In DC Comics Bombshells, the new digital-to-print comic with retro versions of DC heroines, women are the "headliner heroes," unhindered by sexism and arriving on the scene before any of their male hero counterparts.
In other words, in the DC Comics Bombshells version of the Golden Age, the women were heroes first.
The series, which kicks off digitally July 25 then releases in print on August 12, features pin-up versions of characters like Supergirl, Wonder Woman, Zatanna and Harley Quinn — designs that were are already popular from their appearances in statues and variant covers. Interior artwork for the series premiered on MTV earlier this week.
"There will be male heroes too," said Marguerite Bennett, who's writing the series for DC. "But what I wanted to concede the entire series to be was that the women came first. No heroines are derivatives of their male counterparts."
"One example is Batwoman. We start out with this young well-to-do family and their little boy going to the movies on a summer night," Bennett said. "And this gangster jumps out, and Batwoman descends from above… and Batwoman essentially prevents the murder of the Waynes.
"She prevents Batman from ever becoming Batman," Bennett said.
"In this story, in this universe, I wanted the women to be the ones to define what heroism is going to be for this coming century," she said.
Bennett was already a fan of the retro designs when she was asked by DC to bring the characters to life.
"We started with these absolutely lovely designs, and we retroactively extrapolated what kind of histories would lead the characters to their visuals," Bennett said. "For example, with Batwoman, I never would have thought to put her in this sort of League of their Own style [baseball-type] outfit, but it was so clever," Bennett said. As a result, in the comic, the "bat" part of Batwoman's name also refers to baseball.
Bennett, who is also writing A-Force for Marvel, which features an all-female Avengers team, wanted to make sure that in the DC Comics Bombshells universe, women are the "headliners."
"It is an alternate history of World War II" where women are heroic without any of the constraints that existed during that time, Bennett said. "I don't want to see them first have to prove that they're allowed to be heroes. I didn't want to deal with elements of sexism or segregation. I wanted to move society ahead so that we could already jump over those hurdles.
"When girls pick up these books, they can see these women being wonderful and living up to their fullest potential without first having to deal with all the societal constraints," Bennett said.
Although Marguerite Sauvage is just drawing the first story arc — with other artists jumping on for subsequent arcs — Bennett said she's been wanting to work with the "other Marguerite" for a while.
"It started as a joke," Bennett said. "I was like, 'A ha! You're the only other one I've found!' And it sort of became a joke, that one day we'd work together."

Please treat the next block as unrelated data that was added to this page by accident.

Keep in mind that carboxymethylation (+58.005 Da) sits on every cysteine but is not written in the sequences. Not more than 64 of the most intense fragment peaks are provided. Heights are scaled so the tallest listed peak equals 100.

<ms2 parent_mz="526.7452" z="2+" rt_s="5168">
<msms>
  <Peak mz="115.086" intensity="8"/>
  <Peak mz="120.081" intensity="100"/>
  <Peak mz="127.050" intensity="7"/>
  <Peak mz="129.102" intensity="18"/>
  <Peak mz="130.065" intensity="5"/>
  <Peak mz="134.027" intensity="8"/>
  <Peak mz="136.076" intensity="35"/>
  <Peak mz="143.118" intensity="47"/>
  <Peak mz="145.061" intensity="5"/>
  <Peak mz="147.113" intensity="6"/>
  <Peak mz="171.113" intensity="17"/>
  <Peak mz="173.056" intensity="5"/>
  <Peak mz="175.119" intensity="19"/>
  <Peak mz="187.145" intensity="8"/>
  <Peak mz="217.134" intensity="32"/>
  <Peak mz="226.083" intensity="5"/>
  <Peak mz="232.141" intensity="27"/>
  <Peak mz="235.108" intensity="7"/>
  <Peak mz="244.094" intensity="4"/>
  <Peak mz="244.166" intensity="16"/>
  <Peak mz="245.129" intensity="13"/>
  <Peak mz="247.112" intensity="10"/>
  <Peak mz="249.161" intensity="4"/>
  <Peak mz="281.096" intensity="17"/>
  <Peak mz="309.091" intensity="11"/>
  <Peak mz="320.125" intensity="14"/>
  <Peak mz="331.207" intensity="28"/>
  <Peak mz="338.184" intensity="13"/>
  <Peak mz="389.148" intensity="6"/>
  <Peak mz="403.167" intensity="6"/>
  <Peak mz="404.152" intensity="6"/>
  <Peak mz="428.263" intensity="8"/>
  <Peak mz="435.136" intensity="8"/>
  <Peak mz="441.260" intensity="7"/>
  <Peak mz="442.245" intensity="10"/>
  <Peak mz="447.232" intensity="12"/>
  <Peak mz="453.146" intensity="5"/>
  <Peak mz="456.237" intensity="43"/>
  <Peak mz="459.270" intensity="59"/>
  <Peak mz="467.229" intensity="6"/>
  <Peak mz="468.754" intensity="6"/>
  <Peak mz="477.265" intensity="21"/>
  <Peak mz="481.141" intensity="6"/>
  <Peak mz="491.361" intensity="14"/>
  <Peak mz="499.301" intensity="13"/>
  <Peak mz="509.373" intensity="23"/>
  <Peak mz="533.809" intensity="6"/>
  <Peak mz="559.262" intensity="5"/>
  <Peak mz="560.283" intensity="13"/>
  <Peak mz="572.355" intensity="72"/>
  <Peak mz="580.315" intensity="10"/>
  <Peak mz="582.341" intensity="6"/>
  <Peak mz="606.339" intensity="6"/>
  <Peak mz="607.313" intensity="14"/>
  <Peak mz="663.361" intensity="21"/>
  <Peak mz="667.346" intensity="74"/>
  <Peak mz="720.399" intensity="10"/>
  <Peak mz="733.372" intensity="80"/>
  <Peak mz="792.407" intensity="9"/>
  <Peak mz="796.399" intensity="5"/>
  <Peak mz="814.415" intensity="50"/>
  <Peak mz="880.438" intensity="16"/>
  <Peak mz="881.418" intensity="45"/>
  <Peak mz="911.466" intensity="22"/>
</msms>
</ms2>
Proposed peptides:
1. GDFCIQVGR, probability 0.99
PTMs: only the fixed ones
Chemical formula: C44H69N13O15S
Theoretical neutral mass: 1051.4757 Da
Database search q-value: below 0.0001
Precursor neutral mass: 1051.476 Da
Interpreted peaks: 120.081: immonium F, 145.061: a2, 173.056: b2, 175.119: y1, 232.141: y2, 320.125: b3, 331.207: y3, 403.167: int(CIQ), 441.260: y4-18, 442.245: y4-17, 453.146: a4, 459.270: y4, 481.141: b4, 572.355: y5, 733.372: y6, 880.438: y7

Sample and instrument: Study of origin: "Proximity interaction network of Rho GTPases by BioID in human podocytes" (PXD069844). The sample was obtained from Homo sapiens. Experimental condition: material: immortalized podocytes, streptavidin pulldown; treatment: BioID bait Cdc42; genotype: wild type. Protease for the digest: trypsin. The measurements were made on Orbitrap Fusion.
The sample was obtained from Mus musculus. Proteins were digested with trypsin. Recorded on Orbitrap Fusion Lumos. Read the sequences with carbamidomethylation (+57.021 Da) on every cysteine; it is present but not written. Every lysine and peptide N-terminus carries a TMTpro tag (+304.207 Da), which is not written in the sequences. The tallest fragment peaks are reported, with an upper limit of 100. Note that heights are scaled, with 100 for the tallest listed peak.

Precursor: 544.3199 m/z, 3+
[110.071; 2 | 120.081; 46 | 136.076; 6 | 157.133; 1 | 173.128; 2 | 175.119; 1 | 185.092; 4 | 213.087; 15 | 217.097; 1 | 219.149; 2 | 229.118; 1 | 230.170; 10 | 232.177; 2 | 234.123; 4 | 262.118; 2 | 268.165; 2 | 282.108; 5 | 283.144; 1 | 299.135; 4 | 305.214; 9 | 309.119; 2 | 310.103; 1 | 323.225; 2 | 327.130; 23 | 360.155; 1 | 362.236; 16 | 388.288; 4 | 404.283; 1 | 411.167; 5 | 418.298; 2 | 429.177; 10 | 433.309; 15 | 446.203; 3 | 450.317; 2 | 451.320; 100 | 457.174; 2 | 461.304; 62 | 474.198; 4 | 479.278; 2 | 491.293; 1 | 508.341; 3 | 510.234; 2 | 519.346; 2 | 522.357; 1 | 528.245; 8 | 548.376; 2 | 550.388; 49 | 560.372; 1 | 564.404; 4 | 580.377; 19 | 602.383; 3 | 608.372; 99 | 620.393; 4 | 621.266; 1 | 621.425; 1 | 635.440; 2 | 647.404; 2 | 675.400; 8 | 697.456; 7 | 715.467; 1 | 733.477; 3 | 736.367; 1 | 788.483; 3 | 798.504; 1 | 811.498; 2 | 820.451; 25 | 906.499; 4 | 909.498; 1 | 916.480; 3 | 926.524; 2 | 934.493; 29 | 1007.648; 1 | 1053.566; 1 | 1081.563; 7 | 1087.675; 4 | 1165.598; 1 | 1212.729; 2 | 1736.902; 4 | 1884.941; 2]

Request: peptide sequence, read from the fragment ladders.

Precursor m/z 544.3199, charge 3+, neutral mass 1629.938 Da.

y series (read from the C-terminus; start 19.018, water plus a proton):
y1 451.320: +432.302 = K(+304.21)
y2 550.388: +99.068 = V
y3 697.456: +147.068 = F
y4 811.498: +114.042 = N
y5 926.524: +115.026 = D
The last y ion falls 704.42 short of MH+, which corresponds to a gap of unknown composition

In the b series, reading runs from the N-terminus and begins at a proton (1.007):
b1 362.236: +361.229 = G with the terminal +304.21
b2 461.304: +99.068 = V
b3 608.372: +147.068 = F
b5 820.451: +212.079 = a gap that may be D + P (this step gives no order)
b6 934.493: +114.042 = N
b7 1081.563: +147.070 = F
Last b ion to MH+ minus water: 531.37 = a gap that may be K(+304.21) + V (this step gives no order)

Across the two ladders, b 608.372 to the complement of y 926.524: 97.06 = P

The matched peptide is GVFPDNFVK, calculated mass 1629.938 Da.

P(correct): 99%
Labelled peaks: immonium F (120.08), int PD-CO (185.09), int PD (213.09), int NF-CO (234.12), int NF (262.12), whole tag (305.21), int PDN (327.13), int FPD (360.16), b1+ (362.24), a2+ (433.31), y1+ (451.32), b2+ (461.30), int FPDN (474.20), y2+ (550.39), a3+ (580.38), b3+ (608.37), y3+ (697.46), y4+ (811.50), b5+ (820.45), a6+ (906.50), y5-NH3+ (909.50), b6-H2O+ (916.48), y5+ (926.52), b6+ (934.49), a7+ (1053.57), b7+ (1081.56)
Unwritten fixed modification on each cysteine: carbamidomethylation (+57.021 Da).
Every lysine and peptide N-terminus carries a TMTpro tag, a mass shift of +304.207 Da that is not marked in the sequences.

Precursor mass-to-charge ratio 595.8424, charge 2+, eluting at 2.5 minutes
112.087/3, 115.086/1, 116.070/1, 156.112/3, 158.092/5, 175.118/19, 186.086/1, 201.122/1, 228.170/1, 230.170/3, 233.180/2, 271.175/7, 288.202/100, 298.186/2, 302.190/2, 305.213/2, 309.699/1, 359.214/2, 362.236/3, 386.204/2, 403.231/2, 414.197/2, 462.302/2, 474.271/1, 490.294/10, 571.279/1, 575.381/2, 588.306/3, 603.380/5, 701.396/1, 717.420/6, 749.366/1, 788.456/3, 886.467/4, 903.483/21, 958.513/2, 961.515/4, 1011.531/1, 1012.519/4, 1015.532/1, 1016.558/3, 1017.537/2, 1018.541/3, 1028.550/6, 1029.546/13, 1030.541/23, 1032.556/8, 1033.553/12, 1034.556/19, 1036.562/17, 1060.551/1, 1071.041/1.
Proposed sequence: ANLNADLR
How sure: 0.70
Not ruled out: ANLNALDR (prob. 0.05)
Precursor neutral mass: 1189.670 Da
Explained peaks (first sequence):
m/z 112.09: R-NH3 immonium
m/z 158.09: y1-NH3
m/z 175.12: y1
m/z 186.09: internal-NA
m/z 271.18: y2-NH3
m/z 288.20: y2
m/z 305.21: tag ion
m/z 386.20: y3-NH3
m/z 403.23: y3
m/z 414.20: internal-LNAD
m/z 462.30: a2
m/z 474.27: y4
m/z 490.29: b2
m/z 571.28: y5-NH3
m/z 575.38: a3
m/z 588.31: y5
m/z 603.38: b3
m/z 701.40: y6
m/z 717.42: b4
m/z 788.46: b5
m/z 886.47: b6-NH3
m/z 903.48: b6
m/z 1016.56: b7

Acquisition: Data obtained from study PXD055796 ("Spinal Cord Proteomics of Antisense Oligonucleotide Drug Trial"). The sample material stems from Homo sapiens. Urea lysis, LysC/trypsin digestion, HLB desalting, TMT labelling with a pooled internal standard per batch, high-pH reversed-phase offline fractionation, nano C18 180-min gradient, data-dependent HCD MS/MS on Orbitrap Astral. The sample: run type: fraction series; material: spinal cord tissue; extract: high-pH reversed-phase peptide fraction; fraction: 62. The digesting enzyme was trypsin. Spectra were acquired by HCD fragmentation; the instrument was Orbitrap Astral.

When Bennett was talking to DC about possible artists for the pioneer story arc of DC Comics Bombshells, Sauvage's name came up.
"I was over the moon, but I didn't believe, honestly, that we'd be able to get her," Bennett said. "But he talked to her and she was so enthusiastic."
Bennett said the art in each issue drawn by Sauvage will be inspired by 1940s artwork and media.
"In our first arc, which is called 'Enlisted,' we're going to be [telling the story] of how the Bombshells begin their team-up," she said. "Each story operates as an individual chapter — 10 pages — and each one of those is going to focus on a different heroine. And each heroine is going to essentially have her own genre.
"So Batwoman is this sort of pulpy, 1940s radio serial," Bennett explained. "Supergirl is a propaganda film. Zatanna is this Hammer horror style thing. Harley Quinn is this Charlie Chaplin-esque farce. Wonder Woman is a war story. Aquawoman is a romance.
"We wanted to be able to give a sense of the time period, not only in the artistry, not only in the designs, but also in the media and the film and the art that was prevalent in that era."
Bennett said it was a challenge to create the series for both digital and print, but she believes Sauvage's artwork helps to make the pages work within both structures.
"Within digital, you have to operate in a different way just based on how pages are broken out," she said. "And we knew it would also have a print element, with the first issue coming out on August 12th. So she was tasked with this just impossible feat of making something that's visually beautiful in both frameworks, which is very challenging.
"But every single time… I mean, there's not a page that she brought us that I don't love," she said.
"She makes every character unique, with a sense of identity and personhood and history and story, just based on their visual designs, based on their body language, based on their expressions," Bennett said. "She is absolutely fantastic."